2. and have not asked at my mouth] “have not consulted my prophet” (for the expression cf. Joshua 9:14; Genesis 24:57).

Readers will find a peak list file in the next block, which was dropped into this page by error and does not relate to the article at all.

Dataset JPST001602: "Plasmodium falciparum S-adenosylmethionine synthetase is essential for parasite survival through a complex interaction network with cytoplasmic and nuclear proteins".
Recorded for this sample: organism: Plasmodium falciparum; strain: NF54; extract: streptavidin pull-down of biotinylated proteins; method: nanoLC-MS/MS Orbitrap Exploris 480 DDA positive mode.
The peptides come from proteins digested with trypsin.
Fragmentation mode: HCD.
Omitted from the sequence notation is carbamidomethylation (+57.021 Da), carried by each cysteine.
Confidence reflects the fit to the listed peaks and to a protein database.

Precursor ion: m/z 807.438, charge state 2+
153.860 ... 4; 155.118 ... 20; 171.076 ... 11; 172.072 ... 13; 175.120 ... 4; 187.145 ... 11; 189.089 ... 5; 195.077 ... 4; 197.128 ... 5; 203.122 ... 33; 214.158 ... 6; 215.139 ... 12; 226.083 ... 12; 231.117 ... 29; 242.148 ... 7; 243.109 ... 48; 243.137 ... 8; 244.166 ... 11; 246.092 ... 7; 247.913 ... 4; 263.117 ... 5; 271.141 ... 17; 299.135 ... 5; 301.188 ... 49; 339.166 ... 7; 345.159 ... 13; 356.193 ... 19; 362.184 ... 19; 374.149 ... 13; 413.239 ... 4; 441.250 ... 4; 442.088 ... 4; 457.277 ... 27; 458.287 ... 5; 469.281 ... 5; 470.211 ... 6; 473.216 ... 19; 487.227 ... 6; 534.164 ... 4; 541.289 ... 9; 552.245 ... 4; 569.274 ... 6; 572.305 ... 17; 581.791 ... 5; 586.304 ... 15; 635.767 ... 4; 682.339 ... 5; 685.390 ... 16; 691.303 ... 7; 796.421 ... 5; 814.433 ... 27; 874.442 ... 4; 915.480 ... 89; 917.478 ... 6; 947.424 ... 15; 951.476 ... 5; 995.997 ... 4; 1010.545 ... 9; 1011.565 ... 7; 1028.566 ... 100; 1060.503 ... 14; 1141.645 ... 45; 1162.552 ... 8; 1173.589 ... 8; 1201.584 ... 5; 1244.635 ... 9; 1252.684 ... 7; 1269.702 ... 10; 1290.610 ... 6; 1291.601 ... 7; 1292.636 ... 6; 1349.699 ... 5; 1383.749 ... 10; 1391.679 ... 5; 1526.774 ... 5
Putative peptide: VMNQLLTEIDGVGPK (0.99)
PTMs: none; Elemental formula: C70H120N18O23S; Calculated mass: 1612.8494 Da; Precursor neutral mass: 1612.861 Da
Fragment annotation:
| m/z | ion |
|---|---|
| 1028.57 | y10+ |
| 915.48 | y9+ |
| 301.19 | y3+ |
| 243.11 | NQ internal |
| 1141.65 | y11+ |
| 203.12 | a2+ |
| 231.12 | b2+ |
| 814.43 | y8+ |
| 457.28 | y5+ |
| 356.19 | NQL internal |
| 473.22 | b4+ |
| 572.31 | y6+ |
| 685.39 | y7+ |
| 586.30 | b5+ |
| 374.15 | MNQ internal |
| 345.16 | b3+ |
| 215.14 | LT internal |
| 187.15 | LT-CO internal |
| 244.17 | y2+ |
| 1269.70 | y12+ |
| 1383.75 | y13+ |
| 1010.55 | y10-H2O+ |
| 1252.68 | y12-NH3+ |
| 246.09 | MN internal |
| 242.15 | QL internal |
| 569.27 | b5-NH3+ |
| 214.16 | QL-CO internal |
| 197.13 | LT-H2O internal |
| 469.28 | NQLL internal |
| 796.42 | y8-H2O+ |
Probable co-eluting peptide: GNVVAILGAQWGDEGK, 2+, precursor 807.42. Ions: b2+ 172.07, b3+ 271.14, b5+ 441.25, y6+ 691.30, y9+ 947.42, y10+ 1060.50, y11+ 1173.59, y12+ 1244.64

to strengthen themselves … Egypt] Rather: to take refuge in the refuge of Pharaoh, and to hide in the shadow of Egypt.Verse 2. - That walk; or, are on their way (comp. Isaiah 31:1). Either the Jewish ambassadors have already started, or the anticipatory vision of the prophet sees them as if starting. In the history (2 Kings 18:13-37; Isaiah 36:1-22) it is not expressly said that Hezekiah made application to Egypt for aid; but the reproaches of Rabshakeh (2 Kings 18:21, 24) would be pointless if he had not done so. Have not asked at my mouth. As they ought to have done (see Numbers 27:21; Judges 1:1; Judges 20:18; 1 Samuel 23:2; 1 Kings 22:7, etc.). To strengthen themselves in the strength of Pharaoh. It is very uncertain who is the "Pharaoh" here intended. The supreme power over Egypt was probably, at the time, in the hands of Tirkakah (2 Kings 19:9); but Lower Egypt seems to have been ruled by various princes, the chief of whom was Shabatok, and any one of these may have been regarded by Isaiah as a "Pharaoh." To trust in the shadow of Egypt. Trust in the "shadow of God" was an expression very familiar to the Jews (see Psalm 17:8; Psalm 36:7; Psalm 63:7; Psalm 91:1; Isaiah 25:4; Isaiah 32:2). To "trust in the shadow of Egypt" was to put Egypt in the place of God. But the prophet's God, whose omniscience, creative glory, and perfect wisdom they so basely mistook and ignored, would very shortly turn the present state of the world upside down, and make Himself a congregation out of the poor and wretched, whilst He would entirely destroy this proud ungodly nation. "Is it not yet a very little, and Lebanon is turned into a fruitful field, and the fruitful field esteemed as a forest? And in that day the deaf hear scripture words, and the eyes of the blind will see out of obscurity and out of darkness. And the joy of the humble increases in Jehovah, and the poor among men will rejoice in the Holy One of Israel. For tyrants are gone, and it is over with scoffers; and all who think evil are rooted out, who condemn a man for a word, and lay snares for him that is free-spoken in the gate, and overthrow the righteous through shameful lies." The circumstances themselves, as well as the sentence passed, will experience a change, in complete contrast with the present state of things. This is what is affirmed in Isaiah 29:17; probably a proverb transposed into a more literary style. What is now forest becomes ennobled into garden ground; and what is garden ground becomes in general estimation a forest (לכרמל, ליער, although we should rather expect ל, just as in Isaiah 32:15). These emblems are explained in Isaiah 29:18. The people that are now blind and deaf, so far as the word of Jehovah is concerned, are changed into a people with open ears and seeing eyes. Scripture words, like those which the prophet now holds before the people so unsuccessfully, are heard by those who have been deaf. The unfettered sight of those who have been blind pierces through the hitherto surrounding darkness. The heirs of the new future thus transformed are the anâvı̄m ("meek") and the 'ebhyōnı̄m ("poor"). אדם (the antithesis of אנשׁהים, e.g., Isaiah 29:13) heightens the representation of lowliness; the combination is a superlative one, as in הצאן צעירי, Jeremiah 49:20, and הצאן עניי in Zechariah 11:7 (cf., חיות פריץ in Isaiah 35:9): needy men who present a glaring contrast to, and stand out from, the general body of men. Such men will obtain ever increasing joy in Jehovah (yâsaph as in Isaiah 37:31). Such a people of God would take the place of the oppressors (cf., Isaiah 28:12) and scoffers (cf., Isaiah 28:14, Isaiah 28:22), and those who thought evil (shâqad, invigilare, sedulo agere), i.e., the wretched planners, who made a חטא of every one who did not enter into their plans (i.e., who called him a chōtē'; cf., Deuteronomy 24:4; Ecclesiastes 5:5), and went to law with the man who openly opposed them in the gate (Amos 5:10; yeqōshūn, possibly the perf. kal, cf., Jeremiah 50:24; according to the syntax, however, it is the fut. kal of qūsh equals yâqōsh: see at Isaiah 26:16; Ges. 44, Anm. 4), and thrust away the righteous, i.e., forced him away from his just rights (Isaiah 10:2), by tōhū, i.e., accusations and pretences of the utmost worthlessness; for these would all have been swept away. This is the true explanation of the last clause, as given in the Targum, and not "into the desert and desolation," as Knobel and Luzzatto suppose; for with Isaiah tōhū is the synonym for all such words as signify nothingness, groundlessness, and fraud. The prophet no doubt had in his mind, at the time that he uttered these words, the conduct of the people towards himself and his fellow-prophets, and such as were like-minded with them. The charge brought against him of being a conspirator, or a traitor to his country, was a tōhū of this kind. All these conspirators and persecutors Jehovah would clear entirely away.